One hypothesis is that the conserved sequence features represent segments of the barrel-domain that are bound by factors prior to assembly of the barrel into the outer membrane. This would explain why the order of the motifs within the domain is not important. Recently, several factors representing a targeting and assembly pathway for autotransporters have been identified. For example, SurA interacts with the barrel domain of autotransporters to assist their trafficking to the outer membrane [65]. Structural analysis and peptide-binding experiments have shown that SurA recognizes a tryptic motif corresponding to Aro-x-Aro, where “Aro” is an amino acid residue with an aromatic side-chain and “x” is any residue other than proline [66], [67]. Motifs 2, 6 and the β-motif have such Aro-x-Aro conservation and could represent SurA binding sites. An emerging role for the BAM complex and the recently identified translocation and assembly module (TAM) in autotransporter assembly into the outer membrane might also explain the presence of so many conserved motifs in the barrel-domain [25][29], [68][70].

In a previous study of diverse beta-barrel proteins, Robert et al [32] defined the C-terminal β-strand of several proteins as critical to engage with the BAM complex for assembly into the outer membrane. Our analysis of autotransporters revealed a ubiquitous β-signal, which is often but not always found in the C-terminal β-strand. One example is EstA, where the crystal structure [21] shows that the β-signal occurs in strand 8 rather than strand 12 of the 12-stranded barrel-domain. The C-terminus of EstA does have the generic feature of a conserved, C-terminal aromatic residue, but such residues are conserved by virtue of their role in the “aromatic girdle” that assists β-barrel proteins to register correctly with the membrane boundary [71], [72].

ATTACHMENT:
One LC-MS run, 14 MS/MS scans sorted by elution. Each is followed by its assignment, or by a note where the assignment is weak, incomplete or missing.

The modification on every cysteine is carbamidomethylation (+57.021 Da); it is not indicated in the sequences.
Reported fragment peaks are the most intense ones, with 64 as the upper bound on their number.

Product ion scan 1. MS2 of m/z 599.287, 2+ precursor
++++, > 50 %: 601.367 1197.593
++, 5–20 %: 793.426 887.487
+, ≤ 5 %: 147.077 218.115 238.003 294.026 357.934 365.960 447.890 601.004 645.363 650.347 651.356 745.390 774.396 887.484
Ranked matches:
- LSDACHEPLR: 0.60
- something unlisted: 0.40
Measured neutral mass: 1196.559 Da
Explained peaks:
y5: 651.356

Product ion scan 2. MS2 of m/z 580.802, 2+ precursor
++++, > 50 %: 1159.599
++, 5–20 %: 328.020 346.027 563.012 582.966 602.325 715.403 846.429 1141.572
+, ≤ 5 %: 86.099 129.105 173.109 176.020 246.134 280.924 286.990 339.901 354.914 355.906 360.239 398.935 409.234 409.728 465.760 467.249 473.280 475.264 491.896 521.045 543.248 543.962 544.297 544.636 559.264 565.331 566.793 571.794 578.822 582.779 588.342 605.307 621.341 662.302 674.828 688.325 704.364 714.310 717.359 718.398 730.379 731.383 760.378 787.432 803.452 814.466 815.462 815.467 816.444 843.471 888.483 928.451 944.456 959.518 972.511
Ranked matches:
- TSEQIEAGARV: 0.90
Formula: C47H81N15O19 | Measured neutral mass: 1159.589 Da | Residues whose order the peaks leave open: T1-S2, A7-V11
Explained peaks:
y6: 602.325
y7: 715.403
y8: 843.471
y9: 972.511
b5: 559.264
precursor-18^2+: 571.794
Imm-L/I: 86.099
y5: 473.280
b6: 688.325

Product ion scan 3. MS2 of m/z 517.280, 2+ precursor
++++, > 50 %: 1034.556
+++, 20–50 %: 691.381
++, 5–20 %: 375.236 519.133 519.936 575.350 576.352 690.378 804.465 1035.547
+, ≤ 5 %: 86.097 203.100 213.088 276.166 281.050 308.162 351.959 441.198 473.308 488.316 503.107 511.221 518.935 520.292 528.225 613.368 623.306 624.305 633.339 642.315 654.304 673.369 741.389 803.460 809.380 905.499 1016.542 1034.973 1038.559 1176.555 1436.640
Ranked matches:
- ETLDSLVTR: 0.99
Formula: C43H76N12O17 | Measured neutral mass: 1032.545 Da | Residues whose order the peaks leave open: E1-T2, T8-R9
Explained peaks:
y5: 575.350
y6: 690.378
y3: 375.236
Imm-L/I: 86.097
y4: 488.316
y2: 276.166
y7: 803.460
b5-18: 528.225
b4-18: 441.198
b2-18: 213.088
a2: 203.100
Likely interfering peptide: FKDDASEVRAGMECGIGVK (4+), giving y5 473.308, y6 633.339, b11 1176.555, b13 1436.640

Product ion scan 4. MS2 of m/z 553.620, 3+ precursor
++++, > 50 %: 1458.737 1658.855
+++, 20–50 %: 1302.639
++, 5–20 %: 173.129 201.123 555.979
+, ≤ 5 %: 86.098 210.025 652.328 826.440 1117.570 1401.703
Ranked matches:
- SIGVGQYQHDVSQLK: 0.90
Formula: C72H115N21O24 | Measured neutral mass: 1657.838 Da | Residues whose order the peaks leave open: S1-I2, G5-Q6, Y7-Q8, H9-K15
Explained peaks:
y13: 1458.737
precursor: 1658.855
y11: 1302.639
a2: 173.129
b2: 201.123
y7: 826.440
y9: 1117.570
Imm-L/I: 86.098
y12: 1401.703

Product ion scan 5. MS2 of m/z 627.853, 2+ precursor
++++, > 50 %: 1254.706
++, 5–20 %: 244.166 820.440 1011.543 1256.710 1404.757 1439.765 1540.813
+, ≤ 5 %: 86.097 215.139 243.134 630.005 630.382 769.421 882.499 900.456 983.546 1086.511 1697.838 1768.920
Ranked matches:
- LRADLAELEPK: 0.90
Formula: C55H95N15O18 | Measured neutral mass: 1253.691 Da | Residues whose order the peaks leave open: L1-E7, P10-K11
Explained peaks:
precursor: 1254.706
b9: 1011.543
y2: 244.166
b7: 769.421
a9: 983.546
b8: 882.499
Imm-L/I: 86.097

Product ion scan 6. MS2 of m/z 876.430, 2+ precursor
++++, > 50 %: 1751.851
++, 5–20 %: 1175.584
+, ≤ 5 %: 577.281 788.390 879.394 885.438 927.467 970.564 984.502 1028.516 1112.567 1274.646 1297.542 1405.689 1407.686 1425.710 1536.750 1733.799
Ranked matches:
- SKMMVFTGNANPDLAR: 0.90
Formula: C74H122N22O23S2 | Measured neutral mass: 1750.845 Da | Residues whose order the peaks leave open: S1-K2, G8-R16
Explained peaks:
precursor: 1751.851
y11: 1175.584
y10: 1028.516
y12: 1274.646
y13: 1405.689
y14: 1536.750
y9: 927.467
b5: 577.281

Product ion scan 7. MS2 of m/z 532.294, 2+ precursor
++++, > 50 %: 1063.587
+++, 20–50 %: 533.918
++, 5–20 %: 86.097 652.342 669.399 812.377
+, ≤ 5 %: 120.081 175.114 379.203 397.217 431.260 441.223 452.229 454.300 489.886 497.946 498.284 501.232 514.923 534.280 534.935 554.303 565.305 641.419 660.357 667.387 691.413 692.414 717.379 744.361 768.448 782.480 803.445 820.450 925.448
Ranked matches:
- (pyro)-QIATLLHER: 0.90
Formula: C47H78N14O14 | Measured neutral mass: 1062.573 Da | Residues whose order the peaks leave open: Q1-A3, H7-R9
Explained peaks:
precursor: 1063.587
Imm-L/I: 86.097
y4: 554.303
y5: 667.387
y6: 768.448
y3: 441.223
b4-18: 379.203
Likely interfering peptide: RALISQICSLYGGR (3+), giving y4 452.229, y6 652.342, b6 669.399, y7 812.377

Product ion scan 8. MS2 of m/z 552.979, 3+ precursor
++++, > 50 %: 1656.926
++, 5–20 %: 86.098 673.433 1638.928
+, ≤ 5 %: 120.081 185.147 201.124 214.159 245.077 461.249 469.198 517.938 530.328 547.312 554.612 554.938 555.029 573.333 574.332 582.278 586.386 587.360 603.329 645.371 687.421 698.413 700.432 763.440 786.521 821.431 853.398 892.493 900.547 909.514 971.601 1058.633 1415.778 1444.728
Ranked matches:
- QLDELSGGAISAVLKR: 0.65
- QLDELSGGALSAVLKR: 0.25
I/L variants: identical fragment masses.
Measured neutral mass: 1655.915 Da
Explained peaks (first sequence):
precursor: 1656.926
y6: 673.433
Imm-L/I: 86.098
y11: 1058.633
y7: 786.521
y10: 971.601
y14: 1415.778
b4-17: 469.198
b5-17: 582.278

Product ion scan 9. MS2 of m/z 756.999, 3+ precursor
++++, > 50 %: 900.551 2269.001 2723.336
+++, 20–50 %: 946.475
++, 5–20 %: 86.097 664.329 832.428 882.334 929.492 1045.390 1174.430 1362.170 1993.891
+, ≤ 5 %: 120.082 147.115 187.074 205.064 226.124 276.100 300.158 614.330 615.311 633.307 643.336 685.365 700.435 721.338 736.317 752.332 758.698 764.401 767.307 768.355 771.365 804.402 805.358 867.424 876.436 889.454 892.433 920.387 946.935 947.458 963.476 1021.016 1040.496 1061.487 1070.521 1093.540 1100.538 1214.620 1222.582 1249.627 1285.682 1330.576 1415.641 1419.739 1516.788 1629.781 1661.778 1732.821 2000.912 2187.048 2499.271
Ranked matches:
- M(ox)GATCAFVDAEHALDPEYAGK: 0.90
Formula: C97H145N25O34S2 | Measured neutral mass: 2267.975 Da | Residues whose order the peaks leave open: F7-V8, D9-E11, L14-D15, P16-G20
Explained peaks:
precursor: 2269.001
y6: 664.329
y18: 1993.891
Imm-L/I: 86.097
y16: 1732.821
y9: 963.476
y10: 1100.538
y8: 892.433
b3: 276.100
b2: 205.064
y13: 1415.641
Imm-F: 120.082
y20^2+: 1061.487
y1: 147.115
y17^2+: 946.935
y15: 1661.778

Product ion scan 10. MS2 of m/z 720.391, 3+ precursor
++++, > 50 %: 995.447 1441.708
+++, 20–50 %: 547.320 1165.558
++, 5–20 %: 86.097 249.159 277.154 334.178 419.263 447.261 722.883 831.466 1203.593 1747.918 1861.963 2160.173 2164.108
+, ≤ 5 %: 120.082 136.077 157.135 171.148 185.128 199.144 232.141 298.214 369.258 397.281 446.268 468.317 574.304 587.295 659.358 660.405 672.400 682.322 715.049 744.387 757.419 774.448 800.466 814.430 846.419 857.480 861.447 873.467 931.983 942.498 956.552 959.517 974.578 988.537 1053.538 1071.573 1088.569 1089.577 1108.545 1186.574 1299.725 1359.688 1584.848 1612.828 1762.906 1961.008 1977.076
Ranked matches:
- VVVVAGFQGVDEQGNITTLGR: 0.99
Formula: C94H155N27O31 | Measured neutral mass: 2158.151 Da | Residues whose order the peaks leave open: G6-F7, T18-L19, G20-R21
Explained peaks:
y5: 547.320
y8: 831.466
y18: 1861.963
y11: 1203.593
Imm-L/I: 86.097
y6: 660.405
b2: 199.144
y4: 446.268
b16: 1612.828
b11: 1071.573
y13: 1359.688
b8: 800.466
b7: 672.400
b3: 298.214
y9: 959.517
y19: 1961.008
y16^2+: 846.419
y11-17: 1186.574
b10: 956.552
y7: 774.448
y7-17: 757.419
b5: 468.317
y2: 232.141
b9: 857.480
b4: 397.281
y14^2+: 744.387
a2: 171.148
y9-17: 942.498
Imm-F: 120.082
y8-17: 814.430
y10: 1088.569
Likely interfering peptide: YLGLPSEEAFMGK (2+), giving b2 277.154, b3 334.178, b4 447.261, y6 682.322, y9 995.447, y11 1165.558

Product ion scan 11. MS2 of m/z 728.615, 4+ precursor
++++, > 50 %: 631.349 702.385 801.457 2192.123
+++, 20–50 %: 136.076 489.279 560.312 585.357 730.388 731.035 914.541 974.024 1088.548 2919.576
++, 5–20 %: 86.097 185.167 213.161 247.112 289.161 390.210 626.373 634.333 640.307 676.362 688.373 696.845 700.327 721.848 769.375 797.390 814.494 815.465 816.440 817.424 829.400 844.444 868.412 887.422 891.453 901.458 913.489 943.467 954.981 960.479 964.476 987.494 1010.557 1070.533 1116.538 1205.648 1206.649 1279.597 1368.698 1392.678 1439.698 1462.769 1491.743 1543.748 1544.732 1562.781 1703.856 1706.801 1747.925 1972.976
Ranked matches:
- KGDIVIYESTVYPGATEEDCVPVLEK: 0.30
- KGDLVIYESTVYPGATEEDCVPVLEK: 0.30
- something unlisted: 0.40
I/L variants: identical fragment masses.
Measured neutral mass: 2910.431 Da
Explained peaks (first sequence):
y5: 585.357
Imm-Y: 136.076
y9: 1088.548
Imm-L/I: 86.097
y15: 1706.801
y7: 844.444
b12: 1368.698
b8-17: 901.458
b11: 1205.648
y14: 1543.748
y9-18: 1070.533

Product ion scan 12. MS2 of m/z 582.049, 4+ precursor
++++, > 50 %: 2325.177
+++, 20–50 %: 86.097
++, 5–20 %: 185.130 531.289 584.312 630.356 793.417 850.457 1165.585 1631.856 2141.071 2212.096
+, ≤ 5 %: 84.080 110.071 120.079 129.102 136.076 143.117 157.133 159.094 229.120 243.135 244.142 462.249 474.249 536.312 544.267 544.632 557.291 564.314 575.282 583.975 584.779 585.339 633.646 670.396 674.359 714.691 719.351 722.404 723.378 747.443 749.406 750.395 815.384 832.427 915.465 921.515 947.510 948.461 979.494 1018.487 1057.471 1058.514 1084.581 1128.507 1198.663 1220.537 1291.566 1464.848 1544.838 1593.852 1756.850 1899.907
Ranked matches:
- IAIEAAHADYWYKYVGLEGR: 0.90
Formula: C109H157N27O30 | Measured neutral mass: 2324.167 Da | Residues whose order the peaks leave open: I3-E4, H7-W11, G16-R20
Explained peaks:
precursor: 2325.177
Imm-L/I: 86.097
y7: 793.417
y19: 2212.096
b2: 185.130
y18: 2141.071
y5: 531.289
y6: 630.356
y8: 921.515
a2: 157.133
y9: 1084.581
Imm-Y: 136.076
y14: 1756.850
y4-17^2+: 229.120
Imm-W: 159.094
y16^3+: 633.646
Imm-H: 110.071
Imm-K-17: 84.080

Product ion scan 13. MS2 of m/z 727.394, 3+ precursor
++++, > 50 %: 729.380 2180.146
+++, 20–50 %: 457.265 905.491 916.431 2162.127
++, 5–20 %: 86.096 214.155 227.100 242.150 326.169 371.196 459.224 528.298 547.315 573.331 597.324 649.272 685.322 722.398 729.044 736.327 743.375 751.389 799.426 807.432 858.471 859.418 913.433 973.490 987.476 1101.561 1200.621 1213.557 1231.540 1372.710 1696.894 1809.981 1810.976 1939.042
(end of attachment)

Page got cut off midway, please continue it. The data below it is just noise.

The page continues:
In addition to providing targeting motifs, a further prospect is that one or more motifs in the barrel-domain represent a sequence feature that interacts with the conserved α-linker segment, to help form a “proto-barrel”, a pre-assembly conformation of the barrel. The most critical difference between autotransporters and other β-barrel proteins targeted by SurA to the BAM complex is the need to ensure that the linker peptide will engage with the inner surface of what will ultimately become a folded β-barrel. Mutations within the α-linker prevent correct assembly, such that the passenger-domain of autotransporter Tsh remains in the periplasm while the barrel-domain is inserted into the outer membrane [73]. Recent work on the α-linker region from EspP shows that the region corresponding to the conserved α-linker motif is required to position the α-helical segment within the barrel-domain to promote proteolytic cleavage [74]. This in turn either means that the linker is needed for assembly (that ultimately results in cleavage) or for cleavage per se. Finding the α-linker motif in so many autotransporters that are not cleaved casts serious doubt on the suggestion that the primary function of the α-linker is to directly promote the cleavage reaction. While the crystal structure of EstA [21] showed it to be atypical in the structure and size of its passenger domain, EstA is not cleaved during assembly yet nonetheless includes a segment corresponding to the α-linker motif. Altogether, these findings suggest that the region corresponding to the α-linker motif is important, independent of the size or structure or processing requirements of the passenger domain, and we suggest that interactions between the α-linker and conserved segments of the β-barrel are important at an early stage for translocation of diverse autotransporters into and across the outer membrane.